A ‘catastrophic consequence’: Fascism’s debate on the legal status of Libyans and the issue of mixed marriages (1938–1939)

Andrea Tarchi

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This article assesses the role that institutional concern for the possibility of interracial marriages played in the Italian Fascist party’s internal debate regarding the legal status of Libyans in the second half of the 1930s. Following the end of the ‘pacification’ of the Libyan resistance in 1932, Governor Italo Balbo pushed for the region’s demographic colonization and the legal inclusion of the colonial territory and its population within the metropole. In contrast, Fascist Party officials in Rome endorsed starker racial segregation in the colonies based on the racist ideology that permeated the regime after the declaration of the empire in 1936. The legal inclusion of Libyans within the metropolitan body politic touched upon the regime’s most sensitive theme: the need to avoid any promiscuity that could interfere with the racial consciousness of Fascist Italy. This article analyses this dispute through the lens of interracial marriage and concubinage regulations, framing it into the definition of a normative standard of Italian whiteness through the racialization of the colonial Other.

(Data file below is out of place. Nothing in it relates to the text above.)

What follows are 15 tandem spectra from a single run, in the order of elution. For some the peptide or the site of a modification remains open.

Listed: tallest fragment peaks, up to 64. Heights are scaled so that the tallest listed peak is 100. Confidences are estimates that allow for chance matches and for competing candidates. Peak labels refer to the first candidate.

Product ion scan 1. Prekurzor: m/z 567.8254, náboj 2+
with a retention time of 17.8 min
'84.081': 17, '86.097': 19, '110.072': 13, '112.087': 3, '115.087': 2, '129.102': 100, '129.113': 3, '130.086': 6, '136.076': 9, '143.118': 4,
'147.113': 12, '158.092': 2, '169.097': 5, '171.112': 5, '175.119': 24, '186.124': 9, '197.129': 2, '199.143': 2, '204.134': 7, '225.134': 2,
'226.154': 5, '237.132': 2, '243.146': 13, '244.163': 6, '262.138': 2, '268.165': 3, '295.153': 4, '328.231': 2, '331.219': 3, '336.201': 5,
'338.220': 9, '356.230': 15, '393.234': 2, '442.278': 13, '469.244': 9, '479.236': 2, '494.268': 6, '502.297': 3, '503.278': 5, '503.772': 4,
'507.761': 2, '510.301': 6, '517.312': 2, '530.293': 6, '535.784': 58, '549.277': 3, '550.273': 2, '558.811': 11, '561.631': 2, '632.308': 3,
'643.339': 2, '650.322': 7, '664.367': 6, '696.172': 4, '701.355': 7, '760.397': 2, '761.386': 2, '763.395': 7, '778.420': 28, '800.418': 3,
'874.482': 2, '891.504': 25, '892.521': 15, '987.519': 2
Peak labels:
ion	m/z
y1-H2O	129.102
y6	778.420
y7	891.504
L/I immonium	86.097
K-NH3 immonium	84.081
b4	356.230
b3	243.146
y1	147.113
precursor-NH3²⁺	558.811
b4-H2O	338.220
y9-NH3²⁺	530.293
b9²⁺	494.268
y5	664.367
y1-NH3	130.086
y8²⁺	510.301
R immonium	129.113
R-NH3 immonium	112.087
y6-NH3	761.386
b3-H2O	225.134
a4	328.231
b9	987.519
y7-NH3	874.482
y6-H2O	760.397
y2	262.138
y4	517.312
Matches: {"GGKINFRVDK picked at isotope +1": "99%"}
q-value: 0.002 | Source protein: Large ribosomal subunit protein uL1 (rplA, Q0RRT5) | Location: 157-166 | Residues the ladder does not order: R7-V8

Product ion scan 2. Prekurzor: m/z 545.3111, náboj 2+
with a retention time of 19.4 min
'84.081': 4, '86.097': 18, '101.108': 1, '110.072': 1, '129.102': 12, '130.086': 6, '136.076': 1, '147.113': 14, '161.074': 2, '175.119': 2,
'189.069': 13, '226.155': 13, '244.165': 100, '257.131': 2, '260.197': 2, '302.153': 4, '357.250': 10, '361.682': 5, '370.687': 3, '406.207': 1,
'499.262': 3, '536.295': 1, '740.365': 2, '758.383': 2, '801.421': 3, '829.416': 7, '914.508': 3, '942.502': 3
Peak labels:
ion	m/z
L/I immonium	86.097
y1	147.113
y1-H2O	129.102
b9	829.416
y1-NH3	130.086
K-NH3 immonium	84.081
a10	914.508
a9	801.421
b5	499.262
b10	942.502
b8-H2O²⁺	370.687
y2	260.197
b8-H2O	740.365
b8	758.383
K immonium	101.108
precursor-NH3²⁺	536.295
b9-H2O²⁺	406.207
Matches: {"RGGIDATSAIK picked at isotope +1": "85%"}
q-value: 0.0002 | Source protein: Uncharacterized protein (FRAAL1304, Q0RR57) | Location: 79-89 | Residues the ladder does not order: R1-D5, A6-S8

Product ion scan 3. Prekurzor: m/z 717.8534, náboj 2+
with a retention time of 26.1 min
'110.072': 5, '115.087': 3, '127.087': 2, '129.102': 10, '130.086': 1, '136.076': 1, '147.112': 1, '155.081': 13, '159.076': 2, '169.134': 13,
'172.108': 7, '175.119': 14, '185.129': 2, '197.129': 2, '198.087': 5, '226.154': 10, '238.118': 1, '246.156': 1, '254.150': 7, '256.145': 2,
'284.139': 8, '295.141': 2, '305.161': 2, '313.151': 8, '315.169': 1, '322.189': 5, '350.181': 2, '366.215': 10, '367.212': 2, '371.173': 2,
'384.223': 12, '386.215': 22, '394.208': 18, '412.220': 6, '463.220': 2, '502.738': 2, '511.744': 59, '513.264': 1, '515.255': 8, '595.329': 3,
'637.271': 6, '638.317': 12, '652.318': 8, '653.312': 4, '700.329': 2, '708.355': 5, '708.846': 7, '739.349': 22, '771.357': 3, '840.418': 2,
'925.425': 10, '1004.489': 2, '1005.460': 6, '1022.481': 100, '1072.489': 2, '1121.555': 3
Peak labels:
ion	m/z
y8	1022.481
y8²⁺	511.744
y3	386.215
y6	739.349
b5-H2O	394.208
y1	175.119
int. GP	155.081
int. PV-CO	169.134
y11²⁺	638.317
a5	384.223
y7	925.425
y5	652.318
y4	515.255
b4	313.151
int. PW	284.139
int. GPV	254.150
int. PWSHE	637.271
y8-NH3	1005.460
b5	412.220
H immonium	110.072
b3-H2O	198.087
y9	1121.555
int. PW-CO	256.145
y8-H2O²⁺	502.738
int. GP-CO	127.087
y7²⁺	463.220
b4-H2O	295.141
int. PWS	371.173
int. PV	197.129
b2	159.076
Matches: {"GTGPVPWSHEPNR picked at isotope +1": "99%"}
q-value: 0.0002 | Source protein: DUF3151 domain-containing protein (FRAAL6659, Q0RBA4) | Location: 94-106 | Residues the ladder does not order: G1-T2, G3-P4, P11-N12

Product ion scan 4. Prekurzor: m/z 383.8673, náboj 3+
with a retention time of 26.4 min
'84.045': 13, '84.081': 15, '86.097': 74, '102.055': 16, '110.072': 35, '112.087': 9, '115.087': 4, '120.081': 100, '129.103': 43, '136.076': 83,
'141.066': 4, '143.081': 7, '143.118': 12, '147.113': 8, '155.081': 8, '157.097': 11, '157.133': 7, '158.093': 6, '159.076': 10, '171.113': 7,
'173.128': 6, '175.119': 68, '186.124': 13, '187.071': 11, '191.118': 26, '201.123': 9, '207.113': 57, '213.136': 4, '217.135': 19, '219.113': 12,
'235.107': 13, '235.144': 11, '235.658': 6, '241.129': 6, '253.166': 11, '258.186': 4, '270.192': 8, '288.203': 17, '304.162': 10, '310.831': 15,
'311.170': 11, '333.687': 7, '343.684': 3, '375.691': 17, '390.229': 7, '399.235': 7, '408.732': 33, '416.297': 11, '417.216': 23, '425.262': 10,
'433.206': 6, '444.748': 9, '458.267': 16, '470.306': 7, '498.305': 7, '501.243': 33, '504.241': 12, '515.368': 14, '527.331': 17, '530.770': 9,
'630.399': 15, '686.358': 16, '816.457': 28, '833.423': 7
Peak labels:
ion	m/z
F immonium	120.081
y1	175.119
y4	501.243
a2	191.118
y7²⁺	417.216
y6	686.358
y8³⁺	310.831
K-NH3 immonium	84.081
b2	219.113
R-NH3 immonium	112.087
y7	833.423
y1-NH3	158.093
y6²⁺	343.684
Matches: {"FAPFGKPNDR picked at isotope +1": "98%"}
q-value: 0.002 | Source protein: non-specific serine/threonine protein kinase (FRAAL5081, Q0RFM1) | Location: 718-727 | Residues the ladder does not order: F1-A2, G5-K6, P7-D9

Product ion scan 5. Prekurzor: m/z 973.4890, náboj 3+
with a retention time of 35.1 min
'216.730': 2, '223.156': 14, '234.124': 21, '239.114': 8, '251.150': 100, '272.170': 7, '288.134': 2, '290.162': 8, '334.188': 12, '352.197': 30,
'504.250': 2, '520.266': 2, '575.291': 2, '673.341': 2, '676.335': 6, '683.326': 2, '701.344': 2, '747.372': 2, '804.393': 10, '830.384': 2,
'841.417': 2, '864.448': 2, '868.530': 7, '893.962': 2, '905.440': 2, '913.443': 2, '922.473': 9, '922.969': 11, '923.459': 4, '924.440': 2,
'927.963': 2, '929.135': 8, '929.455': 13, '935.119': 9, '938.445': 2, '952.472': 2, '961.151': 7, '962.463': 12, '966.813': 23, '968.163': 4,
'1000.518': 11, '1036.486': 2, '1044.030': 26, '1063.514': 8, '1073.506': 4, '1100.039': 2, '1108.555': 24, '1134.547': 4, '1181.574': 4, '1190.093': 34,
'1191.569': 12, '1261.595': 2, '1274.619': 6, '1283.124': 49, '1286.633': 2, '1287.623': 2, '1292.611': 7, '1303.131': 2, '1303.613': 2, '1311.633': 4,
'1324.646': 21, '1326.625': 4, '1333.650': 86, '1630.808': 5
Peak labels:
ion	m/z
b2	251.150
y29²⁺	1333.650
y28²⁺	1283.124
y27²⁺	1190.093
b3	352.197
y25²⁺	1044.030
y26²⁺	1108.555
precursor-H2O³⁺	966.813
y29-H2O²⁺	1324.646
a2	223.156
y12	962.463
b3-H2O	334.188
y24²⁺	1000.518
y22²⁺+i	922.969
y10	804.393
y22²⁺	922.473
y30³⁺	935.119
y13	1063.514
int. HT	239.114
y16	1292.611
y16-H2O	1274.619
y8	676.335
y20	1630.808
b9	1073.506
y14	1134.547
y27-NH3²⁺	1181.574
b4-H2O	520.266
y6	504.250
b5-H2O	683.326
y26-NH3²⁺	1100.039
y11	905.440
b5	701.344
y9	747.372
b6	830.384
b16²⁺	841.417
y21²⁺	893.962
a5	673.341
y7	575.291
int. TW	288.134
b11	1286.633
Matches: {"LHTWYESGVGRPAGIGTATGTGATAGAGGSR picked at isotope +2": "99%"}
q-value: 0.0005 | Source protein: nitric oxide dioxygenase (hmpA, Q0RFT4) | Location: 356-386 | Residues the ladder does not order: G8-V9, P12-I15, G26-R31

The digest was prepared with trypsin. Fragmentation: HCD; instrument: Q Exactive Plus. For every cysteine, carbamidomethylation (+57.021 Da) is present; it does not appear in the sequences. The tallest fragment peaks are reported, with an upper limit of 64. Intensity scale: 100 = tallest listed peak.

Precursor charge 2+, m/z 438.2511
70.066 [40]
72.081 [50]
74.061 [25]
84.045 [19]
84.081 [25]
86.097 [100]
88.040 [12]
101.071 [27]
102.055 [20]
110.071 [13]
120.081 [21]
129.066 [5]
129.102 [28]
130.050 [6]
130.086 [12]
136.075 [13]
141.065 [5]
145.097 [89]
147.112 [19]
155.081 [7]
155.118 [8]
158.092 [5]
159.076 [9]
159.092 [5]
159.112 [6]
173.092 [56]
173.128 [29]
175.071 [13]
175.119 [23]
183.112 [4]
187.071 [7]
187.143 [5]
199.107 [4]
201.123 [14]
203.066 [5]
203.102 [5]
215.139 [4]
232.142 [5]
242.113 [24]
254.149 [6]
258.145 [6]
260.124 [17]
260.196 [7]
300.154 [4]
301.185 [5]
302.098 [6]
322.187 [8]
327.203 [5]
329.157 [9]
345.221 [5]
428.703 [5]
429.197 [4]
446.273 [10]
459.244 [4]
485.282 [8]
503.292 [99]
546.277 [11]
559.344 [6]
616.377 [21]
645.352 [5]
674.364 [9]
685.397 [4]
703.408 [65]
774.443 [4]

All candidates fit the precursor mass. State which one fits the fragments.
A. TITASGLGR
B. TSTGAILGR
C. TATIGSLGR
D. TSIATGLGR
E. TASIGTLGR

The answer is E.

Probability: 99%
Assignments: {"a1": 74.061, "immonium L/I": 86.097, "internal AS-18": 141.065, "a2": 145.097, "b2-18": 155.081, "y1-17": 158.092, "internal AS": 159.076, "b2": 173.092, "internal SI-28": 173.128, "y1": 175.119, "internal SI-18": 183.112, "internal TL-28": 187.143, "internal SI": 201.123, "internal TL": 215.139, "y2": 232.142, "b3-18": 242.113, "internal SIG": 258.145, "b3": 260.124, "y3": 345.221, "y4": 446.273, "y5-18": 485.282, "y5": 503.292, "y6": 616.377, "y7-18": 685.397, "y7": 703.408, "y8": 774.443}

Original languageEnglish
Pages (from-to)1-18
JournalPostcolonial Studies
Issue number4
Publication statusPublished - 10 Aug 2021


This work was supported by the European Research Council as part of the project ‘Regulating Mixed Intimacies in Europe (EUROMIX)’ under Grant number 725238.

FundersFunder number
Horizon 2020 Framework Programme725238
European Research Council


    • Colonial Law
    • Mixed marriages
    • Libya
    • Italian colonialism
    • Fascism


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